After attacking him, the soldiers told Sukkar to go, but he had been beaten so hard he was not able to walk. So they loaded him into a military jeep and threw him out near the checkpoint.

“My hands and feet were very painful and bleeding. I was crawling until a passer-by saw me, gave me first aid, and took me to the hospital.”

‘Extreme terror’

Arriving at the Al-Aqsa Martyrs Hospital in an ambulance was Mohammad Marshoud, a thin, subdued 25-year-old man with a clump of soiled medical cotton taped to one side of his head.

He was injured when Israeli forces shelled his family’s home in the vicinity of the al-Shifa Hospital, where he was staying with 15 family members, including his elderly parents, his sisters, their children and some cousins.

Mohamed Marshud, in a blue plastic gown to protect him from the cold, with a soiled dressing on the side of his head
Mohammad Marshoud, a thin, subdued young man, arrived at the hospital with a soiled bandage on his head [Abdulhakim Abu Riash/Al Jazeera]

After an ordeal that lasted days, Marshoud was able to walk to the south with his cousin, both of them badly injured and stripped of all their clothing. He does not know the fate of any of the rest of his family.

It was only when emergency response teams found them that they were able to give them blue plastic gowns to protect them from the cold a bit.

“We were sleeping when we were surprised by the Israeli tanks,” Marshoud said of the day the siege began around al-Shifa.

“We got ready to flee but when I opened the door, there were tanks on our doorstep.

“Everyone was in extreme terror. We cowered in a small corridor, unable to move with all the shooting. The children were crying and the women screaming in fear. We were sure we’d all die.”

Artillery shells exploded in the house, wounding Marshoud, his cousin, and his elderly father, all of whom were hit by shrapnel in the head and back.

Mohamed Marshoud walking through hospital corridors with another man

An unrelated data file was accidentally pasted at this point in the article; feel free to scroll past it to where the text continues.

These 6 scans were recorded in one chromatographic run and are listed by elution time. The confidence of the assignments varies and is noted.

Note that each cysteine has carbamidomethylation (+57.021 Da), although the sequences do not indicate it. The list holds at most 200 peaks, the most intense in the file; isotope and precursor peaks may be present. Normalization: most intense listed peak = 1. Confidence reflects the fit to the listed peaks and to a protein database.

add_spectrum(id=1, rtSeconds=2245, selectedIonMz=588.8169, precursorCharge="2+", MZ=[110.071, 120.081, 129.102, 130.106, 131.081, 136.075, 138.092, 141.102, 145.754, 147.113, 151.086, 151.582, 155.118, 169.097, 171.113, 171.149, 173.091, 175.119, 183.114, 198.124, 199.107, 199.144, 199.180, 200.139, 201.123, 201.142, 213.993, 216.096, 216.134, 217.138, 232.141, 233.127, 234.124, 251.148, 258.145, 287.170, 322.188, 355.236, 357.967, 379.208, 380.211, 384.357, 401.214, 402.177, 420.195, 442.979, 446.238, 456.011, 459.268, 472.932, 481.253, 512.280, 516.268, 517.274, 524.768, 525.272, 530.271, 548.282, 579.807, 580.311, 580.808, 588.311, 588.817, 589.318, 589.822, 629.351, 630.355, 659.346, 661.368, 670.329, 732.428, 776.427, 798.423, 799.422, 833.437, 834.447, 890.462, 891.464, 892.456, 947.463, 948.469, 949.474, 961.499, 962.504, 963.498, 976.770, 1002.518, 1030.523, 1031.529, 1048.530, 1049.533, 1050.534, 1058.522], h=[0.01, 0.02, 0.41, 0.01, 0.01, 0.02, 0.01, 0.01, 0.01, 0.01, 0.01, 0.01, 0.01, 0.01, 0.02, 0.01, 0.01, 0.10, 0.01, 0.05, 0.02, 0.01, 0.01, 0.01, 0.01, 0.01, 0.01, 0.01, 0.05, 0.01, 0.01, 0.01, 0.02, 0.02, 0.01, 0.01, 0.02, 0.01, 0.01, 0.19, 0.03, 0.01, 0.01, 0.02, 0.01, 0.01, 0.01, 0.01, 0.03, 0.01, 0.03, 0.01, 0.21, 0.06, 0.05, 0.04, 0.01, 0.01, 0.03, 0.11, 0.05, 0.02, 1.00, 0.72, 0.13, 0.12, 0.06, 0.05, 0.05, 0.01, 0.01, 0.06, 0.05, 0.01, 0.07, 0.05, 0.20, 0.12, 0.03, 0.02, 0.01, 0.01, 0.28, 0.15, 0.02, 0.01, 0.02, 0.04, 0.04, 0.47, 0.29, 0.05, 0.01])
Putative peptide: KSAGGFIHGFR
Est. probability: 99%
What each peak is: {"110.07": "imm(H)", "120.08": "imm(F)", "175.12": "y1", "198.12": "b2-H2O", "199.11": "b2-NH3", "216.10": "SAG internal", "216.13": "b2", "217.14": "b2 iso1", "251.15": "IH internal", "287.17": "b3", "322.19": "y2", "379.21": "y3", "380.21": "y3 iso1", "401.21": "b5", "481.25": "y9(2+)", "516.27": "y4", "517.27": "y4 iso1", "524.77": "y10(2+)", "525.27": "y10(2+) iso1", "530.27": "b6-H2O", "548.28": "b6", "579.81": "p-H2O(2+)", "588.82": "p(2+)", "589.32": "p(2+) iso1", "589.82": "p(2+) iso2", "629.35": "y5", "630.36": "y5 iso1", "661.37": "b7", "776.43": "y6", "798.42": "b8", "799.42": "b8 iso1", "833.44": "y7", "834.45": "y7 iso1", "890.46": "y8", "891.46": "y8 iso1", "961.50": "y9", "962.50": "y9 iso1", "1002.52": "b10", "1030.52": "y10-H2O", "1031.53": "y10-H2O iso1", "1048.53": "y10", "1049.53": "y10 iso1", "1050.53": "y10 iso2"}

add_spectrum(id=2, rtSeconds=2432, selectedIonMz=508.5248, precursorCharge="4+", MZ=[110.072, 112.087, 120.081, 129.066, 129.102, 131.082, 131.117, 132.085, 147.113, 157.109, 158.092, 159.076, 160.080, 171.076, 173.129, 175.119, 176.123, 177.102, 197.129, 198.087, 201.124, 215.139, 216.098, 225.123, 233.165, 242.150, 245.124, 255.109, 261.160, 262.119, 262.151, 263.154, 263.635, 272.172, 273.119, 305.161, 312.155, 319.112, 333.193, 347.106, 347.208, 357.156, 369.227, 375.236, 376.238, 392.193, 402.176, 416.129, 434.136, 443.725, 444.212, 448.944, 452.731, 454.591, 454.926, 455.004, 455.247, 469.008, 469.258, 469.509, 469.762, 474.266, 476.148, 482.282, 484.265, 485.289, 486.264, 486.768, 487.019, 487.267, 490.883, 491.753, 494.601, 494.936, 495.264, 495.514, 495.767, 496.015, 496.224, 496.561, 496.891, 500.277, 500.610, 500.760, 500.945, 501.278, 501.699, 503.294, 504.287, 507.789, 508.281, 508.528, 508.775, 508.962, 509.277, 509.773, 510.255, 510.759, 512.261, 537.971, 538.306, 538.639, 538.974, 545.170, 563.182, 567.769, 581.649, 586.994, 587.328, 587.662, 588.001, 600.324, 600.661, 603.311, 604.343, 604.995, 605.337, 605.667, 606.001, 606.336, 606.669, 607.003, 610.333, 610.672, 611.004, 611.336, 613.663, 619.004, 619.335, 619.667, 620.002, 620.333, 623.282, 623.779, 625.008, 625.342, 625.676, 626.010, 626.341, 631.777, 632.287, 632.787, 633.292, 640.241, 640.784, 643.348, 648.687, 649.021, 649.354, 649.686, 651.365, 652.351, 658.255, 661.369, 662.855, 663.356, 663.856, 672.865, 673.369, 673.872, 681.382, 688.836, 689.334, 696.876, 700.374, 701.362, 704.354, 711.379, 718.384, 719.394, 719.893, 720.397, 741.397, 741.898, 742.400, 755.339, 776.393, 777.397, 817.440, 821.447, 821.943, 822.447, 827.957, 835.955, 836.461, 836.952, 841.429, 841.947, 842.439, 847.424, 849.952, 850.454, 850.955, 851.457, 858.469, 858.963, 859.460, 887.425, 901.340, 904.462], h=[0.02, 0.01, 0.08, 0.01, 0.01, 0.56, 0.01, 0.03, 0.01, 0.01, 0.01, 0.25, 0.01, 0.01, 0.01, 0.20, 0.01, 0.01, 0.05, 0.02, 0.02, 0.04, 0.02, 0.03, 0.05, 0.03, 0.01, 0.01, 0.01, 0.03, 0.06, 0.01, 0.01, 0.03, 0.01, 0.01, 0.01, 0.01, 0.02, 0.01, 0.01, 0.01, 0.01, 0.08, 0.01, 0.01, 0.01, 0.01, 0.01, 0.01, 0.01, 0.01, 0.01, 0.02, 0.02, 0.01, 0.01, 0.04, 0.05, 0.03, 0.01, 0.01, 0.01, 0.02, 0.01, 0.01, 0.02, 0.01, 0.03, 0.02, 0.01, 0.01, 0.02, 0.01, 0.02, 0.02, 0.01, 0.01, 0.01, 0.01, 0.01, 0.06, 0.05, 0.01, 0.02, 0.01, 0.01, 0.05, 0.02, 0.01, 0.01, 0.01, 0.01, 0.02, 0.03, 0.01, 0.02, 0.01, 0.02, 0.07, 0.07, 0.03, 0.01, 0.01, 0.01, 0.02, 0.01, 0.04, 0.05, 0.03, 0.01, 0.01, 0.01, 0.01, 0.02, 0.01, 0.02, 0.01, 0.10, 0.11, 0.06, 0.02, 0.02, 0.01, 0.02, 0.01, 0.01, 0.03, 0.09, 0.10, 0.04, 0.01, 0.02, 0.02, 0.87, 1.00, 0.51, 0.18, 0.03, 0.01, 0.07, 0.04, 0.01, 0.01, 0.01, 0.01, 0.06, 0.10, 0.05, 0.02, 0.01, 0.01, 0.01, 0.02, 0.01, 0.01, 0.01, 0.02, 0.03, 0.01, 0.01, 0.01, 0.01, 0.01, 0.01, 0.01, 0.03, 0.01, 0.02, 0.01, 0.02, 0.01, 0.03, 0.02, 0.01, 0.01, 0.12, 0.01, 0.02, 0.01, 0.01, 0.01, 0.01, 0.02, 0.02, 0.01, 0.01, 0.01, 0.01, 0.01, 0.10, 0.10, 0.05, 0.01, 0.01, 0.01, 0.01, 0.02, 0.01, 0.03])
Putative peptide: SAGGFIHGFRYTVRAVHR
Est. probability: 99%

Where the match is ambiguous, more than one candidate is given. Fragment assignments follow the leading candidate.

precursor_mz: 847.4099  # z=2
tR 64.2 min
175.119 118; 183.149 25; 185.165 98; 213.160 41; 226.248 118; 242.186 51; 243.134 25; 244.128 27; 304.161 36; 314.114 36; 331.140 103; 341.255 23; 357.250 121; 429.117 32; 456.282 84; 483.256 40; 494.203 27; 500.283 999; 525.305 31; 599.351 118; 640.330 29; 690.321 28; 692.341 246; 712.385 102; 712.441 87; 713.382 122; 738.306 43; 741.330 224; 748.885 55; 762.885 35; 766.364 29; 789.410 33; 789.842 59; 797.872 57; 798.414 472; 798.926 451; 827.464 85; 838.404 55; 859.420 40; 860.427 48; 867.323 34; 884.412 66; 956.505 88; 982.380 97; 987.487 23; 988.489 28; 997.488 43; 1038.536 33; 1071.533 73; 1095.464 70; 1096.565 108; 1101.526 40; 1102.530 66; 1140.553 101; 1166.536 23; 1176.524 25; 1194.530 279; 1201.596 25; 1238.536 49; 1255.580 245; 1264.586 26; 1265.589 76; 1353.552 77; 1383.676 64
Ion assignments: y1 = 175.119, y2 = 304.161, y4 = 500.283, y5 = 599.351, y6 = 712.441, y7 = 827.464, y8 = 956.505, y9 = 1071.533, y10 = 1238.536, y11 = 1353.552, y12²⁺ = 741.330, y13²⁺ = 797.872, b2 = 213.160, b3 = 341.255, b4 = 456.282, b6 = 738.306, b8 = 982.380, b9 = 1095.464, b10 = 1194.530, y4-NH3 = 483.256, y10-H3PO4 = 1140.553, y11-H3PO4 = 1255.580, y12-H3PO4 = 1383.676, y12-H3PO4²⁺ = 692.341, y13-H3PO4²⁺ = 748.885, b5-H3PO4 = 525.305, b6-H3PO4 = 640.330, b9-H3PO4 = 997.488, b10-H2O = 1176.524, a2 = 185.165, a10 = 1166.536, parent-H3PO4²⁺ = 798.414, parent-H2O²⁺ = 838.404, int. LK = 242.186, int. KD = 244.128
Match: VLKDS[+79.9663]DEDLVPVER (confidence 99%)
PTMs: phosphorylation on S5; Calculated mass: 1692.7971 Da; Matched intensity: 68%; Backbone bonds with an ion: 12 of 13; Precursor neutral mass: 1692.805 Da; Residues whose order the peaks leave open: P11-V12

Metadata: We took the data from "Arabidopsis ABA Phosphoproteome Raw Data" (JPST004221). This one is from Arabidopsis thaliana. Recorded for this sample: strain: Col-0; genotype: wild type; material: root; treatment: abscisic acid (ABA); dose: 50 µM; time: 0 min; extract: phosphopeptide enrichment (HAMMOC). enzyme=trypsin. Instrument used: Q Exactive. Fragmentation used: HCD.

Marshoud was in rough shape, but Al-Aqsa Martyrs Hospital was so overloaded that there was no one who could wheel him around [Abdulhakim Abu Riash/Al Jazeera]

“We weren’t able to call an ambulance. We crawled around to grab bits of clothing or medical gauze from here and there in the house so we could stop our wounds bleeding,” said Marshoud, who works as a nurse.

Israeli soldiers stormed the house and arrested all the men, including Marshoud’s father, who is 70.

“I had prepared for this moment, wrote a sign in English for the children to hold; it said: We are civilians and children only. Please help us,” Marshoud said.

“But they didn’t care, they just arrested the men and ordered us to strip.”

The soldiers took Marshoud, his father, and his cousin to a nearby building where they had detained other men.

“Our wounds were still bleeding. The place was full of broken stones and they made us sleep on them,” he said.

“They beat us severely, pulled out my chest hair and tortured me. They wouldn’t let us go to the toilet … some of the people there wet themselves.”

After five days of detention, Marshoud and his cousin were released and ordered to go south.

“There were so many tanks. Quadcopters were hovering above us, bodies all over the roads.”

“All I can think about is my family … I can’t contact them, I don’t know where they are.”